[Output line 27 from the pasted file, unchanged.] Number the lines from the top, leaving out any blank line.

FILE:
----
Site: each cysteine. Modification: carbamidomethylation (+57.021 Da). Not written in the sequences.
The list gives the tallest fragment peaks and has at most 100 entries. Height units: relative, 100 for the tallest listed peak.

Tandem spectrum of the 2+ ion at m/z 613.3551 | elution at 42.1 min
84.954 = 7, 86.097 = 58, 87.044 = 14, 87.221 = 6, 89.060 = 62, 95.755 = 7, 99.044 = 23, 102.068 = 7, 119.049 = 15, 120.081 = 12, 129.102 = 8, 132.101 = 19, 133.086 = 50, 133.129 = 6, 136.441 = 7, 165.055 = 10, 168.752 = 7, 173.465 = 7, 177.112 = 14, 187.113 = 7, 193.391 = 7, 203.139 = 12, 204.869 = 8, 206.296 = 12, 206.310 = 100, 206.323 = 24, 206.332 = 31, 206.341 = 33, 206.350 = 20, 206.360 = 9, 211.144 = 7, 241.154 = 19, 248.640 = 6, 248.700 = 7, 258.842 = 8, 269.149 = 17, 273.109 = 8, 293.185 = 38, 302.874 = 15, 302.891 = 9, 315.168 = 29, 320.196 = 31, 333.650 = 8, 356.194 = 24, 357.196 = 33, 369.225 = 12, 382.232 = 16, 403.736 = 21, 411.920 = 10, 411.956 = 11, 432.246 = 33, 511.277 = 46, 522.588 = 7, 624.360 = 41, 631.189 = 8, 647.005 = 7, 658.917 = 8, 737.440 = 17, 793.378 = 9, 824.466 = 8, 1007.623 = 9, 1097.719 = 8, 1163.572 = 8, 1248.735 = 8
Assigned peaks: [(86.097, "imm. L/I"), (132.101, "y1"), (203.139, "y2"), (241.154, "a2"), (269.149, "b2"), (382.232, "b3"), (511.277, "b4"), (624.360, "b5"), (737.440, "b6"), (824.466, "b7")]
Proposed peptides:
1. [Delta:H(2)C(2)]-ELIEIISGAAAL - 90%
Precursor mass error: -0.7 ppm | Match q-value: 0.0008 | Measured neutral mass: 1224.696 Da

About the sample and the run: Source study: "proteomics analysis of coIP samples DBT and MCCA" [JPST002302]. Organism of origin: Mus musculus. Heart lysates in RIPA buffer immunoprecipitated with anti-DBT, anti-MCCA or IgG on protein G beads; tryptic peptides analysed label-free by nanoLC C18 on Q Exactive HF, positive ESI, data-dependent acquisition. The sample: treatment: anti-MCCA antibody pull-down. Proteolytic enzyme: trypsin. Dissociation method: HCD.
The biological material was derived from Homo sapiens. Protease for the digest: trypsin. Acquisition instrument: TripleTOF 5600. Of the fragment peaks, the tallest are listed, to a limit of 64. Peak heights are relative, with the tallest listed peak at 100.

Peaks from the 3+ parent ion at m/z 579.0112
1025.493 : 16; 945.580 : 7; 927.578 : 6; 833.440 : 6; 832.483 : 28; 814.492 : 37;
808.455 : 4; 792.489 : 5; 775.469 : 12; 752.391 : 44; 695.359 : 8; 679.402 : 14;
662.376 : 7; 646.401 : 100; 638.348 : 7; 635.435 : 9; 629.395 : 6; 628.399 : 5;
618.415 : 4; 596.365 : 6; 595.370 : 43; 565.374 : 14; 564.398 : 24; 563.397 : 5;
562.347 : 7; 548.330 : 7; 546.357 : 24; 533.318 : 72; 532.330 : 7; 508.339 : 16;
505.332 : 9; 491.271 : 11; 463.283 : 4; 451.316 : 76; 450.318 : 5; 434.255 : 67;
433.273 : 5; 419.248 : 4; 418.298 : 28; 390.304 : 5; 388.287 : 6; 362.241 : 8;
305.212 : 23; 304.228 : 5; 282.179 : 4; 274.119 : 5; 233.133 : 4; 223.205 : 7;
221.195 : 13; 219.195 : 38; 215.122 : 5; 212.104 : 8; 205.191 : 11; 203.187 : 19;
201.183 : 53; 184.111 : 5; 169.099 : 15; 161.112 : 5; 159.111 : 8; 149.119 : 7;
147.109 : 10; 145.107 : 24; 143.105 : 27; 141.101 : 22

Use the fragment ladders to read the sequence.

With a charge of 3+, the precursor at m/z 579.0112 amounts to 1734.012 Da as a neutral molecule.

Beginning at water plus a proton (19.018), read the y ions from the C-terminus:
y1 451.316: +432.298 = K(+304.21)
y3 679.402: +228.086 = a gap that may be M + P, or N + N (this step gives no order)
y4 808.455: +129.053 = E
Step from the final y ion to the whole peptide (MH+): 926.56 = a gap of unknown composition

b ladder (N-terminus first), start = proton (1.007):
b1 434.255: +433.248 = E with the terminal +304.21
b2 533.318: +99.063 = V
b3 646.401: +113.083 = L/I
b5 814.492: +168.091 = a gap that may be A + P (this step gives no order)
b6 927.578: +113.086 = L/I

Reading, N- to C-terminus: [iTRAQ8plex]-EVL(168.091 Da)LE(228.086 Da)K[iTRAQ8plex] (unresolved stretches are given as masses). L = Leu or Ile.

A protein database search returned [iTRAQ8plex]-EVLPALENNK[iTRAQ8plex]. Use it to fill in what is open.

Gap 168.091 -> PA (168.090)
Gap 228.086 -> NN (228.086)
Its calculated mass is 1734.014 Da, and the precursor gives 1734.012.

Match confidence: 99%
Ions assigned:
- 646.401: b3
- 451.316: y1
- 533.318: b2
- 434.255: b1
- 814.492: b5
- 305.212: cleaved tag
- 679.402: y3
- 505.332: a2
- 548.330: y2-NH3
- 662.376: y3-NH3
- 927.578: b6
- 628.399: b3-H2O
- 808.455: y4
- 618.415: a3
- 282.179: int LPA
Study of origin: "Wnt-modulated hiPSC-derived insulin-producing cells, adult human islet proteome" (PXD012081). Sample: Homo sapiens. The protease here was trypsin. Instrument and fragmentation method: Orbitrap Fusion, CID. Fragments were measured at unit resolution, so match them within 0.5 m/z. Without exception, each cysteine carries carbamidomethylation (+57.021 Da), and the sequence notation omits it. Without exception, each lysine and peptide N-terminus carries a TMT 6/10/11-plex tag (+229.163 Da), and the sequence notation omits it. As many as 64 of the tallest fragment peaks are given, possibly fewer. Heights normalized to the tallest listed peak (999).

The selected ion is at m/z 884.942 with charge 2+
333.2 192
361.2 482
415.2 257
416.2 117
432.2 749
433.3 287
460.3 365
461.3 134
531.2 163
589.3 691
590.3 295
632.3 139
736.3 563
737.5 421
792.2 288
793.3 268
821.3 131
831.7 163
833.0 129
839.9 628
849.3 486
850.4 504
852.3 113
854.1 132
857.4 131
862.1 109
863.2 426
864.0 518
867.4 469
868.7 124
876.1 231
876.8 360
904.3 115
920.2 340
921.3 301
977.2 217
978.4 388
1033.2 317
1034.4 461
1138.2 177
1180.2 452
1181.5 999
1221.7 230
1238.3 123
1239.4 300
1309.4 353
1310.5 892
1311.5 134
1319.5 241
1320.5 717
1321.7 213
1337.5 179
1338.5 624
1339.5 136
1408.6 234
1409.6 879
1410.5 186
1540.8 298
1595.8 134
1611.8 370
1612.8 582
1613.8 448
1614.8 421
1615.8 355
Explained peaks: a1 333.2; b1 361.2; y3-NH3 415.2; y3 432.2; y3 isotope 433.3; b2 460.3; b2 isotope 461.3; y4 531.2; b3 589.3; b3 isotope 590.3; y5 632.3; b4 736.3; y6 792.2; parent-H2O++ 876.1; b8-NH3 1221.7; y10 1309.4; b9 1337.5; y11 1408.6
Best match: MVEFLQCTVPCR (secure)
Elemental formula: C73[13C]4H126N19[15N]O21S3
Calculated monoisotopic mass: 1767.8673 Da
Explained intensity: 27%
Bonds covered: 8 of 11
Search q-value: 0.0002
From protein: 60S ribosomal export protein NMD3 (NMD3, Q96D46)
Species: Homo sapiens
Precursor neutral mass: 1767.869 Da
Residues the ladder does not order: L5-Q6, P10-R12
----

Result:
y3 679.402: +228.086 = a gap that may be M + P, or N + N (this step gives no order)